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70% of employees feel bored or disengaged

Robin Madell recommends tips to combat boredom and stress, so you can achieve workplace equilibrium in an article for

Nearly 70 percent of U.S. employees are bored or disengaged at work, according to a 2015 Gallup study.

Boredom and stress create different types of problems for employees. Studies have shown that feeling bored can lead to disengagement, sabotage, withdrawal, abuse of other team members and intentional failure – all of which can result in decreased productivity. Chronic workplace stress can lead to serious physical and emotional health problems, including heart disease and depression.

Another survey by Everest College found that 83 percent of Americans are stressed out by at least one thing in their workplace.

So, which is worse for your career? An informal polling of career experts reveals that more believe boredom tops stress in terms of the most damage you can suffer as an employee. “I firmly believe boredom is worse for employees than stress,” says Elle Kaplan, CEO and founder of LexION Capital. “While you don’t want your office to become the next Amazon, some levels of stress are good for a business.”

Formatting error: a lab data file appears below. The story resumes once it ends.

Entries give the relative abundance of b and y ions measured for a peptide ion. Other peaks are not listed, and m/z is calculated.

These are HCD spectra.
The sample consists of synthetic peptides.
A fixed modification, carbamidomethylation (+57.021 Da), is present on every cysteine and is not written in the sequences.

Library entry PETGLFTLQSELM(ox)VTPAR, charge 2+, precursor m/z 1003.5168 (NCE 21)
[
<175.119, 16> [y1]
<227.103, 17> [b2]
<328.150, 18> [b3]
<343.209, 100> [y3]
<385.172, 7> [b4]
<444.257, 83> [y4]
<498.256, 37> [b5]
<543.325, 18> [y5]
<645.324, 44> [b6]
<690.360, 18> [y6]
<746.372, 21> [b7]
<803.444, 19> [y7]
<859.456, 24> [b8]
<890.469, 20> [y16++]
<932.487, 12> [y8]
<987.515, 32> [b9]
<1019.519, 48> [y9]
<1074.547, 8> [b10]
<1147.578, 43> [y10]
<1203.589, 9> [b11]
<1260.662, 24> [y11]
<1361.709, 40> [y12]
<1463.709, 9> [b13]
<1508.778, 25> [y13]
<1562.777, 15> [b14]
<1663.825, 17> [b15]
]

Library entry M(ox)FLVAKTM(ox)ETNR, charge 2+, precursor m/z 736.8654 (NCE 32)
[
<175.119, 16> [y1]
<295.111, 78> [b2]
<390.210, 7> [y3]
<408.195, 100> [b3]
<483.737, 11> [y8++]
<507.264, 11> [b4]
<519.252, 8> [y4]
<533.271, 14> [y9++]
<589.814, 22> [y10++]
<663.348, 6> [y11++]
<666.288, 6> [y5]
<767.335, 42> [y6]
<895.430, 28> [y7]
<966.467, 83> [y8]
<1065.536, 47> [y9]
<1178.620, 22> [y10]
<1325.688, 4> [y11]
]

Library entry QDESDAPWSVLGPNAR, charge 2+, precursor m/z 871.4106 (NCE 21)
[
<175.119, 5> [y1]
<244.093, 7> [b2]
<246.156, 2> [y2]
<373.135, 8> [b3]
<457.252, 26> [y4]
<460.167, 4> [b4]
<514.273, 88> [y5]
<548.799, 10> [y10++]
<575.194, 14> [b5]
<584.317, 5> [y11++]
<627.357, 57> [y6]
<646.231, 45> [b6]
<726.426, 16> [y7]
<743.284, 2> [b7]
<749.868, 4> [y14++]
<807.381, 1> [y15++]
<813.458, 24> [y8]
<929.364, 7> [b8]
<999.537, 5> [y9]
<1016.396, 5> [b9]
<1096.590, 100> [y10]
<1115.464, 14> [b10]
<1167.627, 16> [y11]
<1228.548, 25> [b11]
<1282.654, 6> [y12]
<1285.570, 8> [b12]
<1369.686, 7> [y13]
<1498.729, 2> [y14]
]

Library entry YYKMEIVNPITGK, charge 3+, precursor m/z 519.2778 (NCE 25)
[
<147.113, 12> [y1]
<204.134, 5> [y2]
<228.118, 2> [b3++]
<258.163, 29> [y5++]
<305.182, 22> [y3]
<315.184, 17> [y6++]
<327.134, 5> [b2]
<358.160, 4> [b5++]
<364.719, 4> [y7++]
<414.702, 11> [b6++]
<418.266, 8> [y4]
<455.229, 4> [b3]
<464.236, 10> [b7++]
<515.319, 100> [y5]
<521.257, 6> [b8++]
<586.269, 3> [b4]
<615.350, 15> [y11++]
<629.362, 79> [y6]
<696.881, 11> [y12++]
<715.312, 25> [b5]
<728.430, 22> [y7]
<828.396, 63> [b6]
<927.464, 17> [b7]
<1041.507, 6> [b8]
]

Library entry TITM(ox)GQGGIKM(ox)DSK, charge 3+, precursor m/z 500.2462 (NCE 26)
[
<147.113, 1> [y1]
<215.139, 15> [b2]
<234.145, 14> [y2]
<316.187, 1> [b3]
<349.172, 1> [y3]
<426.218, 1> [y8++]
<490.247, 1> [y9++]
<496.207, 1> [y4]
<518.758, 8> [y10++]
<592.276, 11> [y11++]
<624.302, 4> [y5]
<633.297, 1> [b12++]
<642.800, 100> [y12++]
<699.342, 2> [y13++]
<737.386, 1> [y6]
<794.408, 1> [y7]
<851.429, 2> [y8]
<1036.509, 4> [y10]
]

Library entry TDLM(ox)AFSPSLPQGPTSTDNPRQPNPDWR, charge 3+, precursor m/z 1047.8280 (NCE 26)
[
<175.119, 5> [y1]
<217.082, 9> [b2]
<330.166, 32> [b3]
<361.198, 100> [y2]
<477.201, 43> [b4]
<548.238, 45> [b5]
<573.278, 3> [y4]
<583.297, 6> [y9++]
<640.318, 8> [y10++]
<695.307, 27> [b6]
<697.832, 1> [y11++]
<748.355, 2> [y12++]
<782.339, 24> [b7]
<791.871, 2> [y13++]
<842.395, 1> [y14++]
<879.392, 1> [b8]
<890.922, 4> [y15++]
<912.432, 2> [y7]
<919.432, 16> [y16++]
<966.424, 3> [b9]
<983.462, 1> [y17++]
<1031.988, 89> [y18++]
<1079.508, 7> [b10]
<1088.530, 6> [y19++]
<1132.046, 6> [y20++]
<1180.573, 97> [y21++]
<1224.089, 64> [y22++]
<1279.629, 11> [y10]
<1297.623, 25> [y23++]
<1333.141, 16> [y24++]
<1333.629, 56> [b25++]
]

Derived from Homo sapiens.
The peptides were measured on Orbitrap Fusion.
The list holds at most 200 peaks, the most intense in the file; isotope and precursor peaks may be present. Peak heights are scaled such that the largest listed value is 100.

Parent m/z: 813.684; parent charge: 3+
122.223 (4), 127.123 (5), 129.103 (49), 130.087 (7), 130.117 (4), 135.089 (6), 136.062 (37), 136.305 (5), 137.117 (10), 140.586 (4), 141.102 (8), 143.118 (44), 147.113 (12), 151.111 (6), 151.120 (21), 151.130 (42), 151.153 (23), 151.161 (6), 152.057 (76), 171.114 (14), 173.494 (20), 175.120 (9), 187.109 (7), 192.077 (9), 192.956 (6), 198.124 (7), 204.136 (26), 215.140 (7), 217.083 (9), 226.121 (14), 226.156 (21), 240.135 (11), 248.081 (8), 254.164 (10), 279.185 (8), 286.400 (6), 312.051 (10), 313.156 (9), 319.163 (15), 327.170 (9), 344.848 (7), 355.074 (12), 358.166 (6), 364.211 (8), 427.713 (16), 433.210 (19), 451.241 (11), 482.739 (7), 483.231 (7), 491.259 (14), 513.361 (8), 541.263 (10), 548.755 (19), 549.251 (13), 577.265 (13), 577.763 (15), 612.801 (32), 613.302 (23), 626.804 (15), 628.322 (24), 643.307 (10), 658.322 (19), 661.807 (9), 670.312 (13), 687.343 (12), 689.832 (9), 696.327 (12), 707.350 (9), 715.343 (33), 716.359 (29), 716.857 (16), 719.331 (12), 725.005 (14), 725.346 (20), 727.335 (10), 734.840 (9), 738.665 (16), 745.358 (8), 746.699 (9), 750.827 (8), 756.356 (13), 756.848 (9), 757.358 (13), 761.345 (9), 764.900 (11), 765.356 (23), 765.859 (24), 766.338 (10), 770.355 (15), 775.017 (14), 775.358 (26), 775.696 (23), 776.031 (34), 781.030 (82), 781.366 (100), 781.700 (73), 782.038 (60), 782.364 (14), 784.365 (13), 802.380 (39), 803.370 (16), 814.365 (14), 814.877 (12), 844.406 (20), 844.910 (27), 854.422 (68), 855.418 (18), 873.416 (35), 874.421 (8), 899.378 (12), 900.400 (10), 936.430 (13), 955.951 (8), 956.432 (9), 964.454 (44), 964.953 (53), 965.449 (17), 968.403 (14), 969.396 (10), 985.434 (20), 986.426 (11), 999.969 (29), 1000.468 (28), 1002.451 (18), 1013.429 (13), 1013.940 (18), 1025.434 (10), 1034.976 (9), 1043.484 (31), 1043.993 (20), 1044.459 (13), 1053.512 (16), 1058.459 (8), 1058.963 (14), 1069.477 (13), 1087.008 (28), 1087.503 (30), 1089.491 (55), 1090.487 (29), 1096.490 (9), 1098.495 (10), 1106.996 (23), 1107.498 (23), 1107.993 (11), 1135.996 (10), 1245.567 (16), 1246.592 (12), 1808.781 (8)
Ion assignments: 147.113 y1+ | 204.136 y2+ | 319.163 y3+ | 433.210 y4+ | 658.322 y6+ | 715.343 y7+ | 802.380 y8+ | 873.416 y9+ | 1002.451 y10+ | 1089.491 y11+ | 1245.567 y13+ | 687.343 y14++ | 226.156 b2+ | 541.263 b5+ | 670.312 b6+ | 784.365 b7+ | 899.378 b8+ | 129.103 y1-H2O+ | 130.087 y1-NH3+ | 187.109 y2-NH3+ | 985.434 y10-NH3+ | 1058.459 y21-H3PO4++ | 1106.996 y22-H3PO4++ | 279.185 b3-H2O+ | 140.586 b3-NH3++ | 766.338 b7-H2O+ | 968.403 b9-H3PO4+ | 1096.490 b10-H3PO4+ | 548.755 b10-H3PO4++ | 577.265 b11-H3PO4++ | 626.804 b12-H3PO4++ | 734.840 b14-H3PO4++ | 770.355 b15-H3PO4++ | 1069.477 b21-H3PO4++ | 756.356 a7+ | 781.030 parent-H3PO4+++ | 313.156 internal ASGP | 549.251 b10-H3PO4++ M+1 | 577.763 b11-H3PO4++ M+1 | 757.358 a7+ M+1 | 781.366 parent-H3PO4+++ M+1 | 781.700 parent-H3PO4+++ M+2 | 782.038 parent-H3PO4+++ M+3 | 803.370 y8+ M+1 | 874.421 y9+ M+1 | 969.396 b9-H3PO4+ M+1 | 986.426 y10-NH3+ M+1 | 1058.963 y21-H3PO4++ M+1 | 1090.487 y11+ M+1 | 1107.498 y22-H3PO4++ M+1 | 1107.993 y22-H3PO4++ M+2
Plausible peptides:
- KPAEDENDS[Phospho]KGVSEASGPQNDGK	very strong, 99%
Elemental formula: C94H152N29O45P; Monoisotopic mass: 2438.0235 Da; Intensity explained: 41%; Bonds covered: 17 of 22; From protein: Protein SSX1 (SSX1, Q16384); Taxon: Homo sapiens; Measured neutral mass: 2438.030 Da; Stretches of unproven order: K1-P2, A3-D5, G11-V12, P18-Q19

Tips on how best deal with said stress and boredom:

Break it up: Carolyn Betts, founder and CEO of Betts Recruiting, explains that her organization combats stress by having employees create daily plans for exactly what they want to accomplish, broken into 15-minute increments.

Practice task matching: Psychologist Sari Shepphird explains that both boredom and stress interfere with job success. “If a task challenge outweighs someone’s skill, anxiety results, and performance declines,” she says. “If skill outweighs the challenge, apathy results, and performance declines. The key is to match the type of task and the level of intensity for that task.”

Try to change it: “One of the most important things an employee can do in managing boredom or stress is be proactive,” says Val Matta, vice president of business development at CareerShift. “If you’re feeling underwhelmed by your job, ask your superior for more responsibilities. When it comes to stress, know when to ask for help, be it from co-workers or your support network at home. This isn’t a sign of weakness; It’s using tools at your disposal to do a good job.”

Read the full article here: